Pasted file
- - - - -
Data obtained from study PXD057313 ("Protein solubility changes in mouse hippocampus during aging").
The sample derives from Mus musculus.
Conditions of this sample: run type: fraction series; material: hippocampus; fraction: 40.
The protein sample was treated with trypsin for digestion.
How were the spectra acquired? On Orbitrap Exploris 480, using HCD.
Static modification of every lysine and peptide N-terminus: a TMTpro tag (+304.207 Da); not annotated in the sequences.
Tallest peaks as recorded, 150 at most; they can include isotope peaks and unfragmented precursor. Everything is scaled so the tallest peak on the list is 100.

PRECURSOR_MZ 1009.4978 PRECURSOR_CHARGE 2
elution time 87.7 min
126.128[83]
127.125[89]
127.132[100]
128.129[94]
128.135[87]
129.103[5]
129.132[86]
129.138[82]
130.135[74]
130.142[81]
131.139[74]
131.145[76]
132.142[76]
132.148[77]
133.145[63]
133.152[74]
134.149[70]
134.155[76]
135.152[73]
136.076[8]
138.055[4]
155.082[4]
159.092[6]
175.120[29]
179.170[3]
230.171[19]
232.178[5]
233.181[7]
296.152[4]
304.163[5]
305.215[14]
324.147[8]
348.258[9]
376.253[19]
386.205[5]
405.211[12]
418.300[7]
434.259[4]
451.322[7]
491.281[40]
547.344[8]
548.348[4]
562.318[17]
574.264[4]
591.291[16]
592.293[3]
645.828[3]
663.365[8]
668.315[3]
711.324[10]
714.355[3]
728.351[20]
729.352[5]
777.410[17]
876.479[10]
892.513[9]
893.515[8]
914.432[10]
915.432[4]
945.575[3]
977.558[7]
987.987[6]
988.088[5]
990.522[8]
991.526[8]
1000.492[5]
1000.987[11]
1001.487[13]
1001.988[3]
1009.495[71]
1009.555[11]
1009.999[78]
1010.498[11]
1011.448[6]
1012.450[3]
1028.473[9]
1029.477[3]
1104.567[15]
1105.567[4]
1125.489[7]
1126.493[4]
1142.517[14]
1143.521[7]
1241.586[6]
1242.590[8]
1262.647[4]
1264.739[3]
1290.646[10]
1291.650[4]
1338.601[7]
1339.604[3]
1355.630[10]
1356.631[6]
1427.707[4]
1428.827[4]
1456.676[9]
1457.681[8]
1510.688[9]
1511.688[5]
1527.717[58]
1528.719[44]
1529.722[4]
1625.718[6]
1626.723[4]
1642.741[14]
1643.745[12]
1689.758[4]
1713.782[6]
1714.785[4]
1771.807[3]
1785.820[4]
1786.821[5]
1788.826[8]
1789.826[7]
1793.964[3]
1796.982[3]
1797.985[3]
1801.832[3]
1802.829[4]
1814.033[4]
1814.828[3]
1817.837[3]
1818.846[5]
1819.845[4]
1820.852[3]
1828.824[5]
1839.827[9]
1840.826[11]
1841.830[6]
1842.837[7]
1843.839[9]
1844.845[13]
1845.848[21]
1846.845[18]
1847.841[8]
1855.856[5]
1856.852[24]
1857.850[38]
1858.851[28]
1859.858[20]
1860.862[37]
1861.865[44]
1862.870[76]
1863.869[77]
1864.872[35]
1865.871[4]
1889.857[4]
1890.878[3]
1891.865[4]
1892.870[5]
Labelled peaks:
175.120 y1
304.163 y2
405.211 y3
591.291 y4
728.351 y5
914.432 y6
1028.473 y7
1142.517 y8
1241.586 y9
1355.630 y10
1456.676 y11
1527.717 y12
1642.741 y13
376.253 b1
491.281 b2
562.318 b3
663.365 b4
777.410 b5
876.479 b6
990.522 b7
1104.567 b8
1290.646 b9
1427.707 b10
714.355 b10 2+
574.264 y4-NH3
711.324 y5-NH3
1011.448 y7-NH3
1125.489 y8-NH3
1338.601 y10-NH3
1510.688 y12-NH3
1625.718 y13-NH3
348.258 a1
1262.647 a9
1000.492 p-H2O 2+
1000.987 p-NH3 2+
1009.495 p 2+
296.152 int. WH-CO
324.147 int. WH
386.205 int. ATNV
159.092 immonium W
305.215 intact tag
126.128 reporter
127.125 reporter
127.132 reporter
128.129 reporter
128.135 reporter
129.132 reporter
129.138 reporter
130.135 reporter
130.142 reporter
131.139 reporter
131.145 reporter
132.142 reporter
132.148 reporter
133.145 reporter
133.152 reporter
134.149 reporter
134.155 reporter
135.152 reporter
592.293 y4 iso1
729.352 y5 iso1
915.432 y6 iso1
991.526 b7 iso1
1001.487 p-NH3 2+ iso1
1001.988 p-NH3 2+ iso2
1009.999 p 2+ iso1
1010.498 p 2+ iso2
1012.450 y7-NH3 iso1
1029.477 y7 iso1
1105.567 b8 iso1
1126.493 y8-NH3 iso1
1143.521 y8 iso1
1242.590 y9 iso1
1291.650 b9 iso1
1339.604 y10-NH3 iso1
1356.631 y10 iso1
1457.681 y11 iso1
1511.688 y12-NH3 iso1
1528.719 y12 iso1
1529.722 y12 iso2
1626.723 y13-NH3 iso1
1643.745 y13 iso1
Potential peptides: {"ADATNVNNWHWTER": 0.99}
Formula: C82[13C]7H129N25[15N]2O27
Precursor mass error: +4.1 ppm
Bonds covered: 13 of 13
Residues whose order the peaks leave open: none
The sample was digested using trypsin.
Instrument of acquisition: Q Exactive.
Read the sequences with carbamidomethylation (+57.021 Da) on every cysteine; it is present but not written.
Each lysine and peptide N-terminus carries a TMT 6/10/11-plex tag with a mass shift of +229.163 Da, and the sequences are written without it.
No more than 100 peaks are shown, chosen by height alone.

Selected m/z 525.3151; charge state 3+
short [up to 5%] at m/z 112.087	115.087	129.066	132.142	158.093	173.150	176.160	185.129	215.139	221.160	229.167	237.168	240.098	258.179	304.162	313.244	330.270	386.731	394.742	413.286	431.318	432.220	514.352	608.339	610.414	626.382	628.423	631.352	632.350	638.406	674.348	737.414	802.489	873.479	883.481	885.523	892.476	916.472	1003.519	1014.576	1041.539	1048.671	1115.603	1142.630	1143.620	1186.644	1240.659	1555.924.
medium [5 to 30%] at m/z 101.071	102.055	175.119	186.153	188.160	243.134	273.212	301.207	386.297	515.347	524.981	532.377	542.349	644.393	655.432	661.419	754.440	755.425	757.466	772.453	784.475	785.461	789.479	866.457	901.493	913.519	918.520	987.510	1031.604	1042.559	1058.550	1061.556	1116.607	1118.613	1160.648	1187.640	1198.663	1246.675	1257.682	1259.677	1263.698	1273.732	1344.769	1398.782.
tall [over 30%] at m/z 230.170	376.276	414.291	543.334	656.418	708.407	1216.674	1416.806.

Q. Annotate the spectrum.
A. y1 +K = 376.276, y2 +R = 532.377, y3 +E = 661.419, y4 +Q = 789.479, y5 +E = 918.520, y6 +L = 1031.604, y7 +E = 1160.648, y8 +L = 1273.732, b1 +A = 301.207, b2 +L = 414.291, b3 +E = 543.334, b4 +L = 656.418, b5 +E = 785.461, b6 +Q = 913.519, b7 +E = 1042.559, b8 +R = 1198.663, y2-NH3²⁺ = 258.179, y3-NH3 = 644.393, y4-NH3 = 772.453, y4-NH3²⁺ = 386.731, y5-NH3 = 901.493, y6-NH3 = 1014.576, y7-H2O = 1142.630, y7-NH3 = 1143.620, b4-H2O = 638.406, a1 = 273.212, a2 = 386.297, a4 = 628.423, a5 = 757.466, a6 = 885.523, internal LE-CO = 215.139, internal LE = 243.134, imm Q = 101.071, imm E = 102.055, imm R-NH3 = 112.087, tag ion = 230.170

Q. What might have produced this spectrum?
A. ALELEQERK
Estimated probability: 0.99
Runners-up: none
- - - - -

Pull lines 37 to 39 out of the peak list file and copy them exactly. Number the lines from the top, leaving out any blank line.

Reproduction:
233.181[7]
296.152[4]
304.163[5]